Monday, March 24, 2014

Gate or Bridge?

I am continually surprised and gratified when I learn something new that allows me to further refine what I believe to be the proper mode of getting couples married:  betrothal.

Much gratitude is sent the way of Vaughn Ohlman over at True Love Doesn't Wait for his description of courtships's gate versus betrothal's bridge. While there is much, much more to be gleaned from this article, this particular aspect really stood out to me.

In courtship, much ballyhooed by the conservative Christian community as THE way for Christian young people to pursue marriage, we typically see a young man setting his sights on a particular girl and then he becomes the initiator, running the gauntlet to first getting permission to court and hopefully, if none of the gates shut him out, marry the girl. What do I mean by gates? These are the numerous people who can, at any time, deem that the boy or girl is not worthy, or for some other (or no other) reason decide that the marriage is not to be and cut off the courtship. The first gates that a young man encounters are his own parents. Because his parents are gates, and not bridges, the best they can do is allow him to pass through. They can't help him and they can certainly hinder him. If they shut, the courtship is over before it begins. If they remain open, he doesn't get the girl, he has to pass through the next set of gates, IF they will open to him. Those gates are the girl's parents. Then there is the girl herself and perhaps a pastor or some elders thrown in there as well.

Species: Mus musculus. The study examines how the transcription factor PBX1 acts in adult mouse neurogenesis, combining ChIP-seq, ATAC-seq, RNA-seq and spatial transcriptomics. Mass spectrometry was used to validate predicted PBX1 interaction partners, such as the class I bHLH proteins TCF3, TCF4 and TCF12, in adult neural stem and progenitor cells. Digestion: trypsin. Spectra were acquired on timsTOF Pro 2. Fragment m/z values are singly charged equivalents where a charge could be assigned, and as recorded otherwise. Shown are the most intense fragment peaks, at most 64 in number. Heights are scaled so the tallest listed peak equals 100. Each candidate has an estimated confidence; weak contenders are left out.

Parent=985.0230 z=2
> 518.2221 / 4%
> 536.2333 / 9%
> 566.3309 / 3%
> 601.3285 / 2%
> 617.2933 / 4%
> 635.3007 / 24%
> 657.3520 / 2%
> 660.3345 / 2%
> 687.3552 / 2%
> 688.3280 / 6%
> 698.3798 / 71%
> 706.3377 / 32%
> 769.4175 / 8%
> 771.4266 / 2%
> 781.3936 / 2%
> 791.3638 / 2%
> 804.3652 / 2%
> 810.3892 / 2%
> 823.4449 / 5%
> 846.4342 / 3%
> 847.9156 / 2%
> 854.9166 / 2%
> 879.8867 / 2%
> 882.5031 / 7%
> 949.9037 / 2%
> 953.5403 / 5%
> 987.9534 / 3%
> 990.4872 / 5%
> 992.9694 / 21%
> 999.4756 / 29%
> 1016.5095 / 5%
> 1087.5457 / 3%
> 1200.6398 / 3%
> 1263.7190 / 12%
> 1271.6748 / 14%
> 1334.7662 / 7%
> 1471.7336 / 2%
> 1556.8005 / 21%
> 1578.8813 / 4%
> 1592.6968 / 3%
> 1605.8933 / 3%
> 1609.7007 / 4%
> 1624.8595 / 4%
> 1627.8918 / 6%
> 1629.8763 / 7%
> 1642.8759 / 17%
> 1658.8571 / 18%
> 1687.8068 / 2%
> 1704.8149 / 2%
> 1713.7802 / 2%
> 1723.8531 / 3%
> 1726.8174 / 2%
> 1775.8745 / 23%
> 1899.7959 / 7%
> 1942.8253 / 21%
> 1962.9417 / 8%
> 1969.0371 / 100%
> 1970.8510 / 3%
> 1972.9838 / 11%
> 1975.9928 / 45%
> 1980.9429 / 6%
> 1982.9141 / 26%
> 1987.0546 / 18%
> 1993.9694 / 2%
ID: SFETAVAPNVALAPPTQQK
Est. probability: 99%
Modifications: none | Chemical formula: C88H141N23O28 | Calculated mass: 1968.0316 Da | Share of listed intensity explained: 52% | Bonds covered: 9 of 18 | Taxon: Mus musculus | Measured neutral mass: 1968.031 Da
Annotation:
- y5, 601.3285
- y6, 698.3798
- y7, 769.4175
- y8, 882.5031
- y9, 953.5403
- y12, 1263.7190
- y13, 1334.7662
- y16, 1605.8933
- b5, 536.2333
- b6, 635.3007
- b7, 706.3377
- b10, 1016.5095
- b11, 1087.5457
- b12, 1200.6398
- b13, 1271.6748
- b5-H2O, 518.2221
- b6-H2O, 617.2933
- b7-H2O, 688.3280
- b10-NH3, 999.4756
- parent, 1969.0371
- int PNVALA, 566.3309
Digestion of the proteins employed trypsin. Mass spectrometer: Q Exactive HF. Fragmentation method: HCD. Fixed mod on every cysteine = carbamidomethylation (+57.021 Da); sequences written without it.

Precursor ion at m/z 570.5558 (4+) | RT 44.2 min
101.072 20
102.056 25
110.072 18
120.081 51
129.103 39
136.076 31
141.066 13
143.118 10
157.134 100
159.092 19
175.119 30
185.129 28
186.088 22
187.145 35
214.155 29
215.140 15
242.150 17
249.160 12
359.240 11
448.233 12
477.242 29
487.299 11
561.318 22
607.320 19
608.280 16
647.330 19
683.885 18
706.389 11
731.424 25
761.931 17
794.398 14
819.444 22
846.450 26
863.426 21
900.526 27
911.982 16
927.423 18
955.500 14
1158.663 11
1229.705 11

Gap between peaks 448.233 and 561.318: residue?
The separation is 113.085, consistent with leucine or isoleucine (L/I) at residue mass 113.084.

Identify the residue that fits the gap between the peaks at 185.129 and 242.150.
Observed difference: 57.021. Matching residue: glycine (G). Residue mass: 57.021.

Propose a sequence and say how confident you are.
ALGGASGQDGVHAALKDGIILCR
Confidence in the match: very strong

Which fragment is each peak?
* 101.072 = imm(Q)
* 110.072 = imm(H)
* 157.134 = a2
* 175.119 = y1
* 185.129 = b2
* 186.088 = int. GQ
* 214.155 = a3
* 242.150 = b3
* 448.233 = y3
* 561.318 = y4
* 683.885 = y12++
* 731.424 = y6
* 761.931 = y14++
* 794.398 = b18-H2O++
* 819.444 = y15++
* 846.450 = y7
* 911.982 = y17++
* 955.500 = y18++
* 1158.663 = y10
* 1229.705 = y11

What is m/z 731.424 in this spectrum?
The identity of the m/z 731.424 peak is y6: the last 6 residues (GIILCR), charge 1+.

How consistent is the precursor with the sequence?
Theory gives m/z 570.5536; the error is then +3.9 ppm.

The reasons for a gate to close are unknowable to the young man. They will be arbitrary and perhaps even capricious. And they can be closed retroactively, too! After the young man has been granted permission to pass! Is it any wonder that young men don't want to try this? Is it any wonder that Christian young men are arriving at 30 years old still unmarried?

How does betrothal differ? Because in a betrothal, the father of the groom is dealing with the father of the bride. They are acting as a bridge so the marriage can positively move forward. They don't stand there gaping as if to say, "Pass if you dare." Once there is a betrothal, there will be a marriage. There are not multiple gates and no chance for a young man to get the gate slammed on him. There is no gamble for the young man really.

I hope you will go over and read the entire article. It was especially painful for me to read how a young man's own parents can be the ones closing gates for the most insignificant of reasons and without scriptural support for their actions. The problem with gates is that they are continually looking for reasons to close. Their job is to restrict access. Otherwise they wouldn't be gates. But we shouldn't be looking for reasons to deny marriage to our sons and daughters. Marriage is something that fathers should be actively pursuing. May we be faithful.

4 comments:

Vaughn Ohlman said...

Thanks for the share. Glad you liked the article. Feel free to respond over on our site as well :)

Chris said...

Bridge instead of a gate. Excellent insight! You nailed the difference on the head so to speak!

subject by design said...

Thanks Vaughn and Chris. Vaughn, I have had trouble commenting on your site in the past, I think because of browser compatibility issues, I'm using pale moon. I'll have to try it on your updated site.

Vaughn Ohlman said...

Yes, let me know if it doesn't work.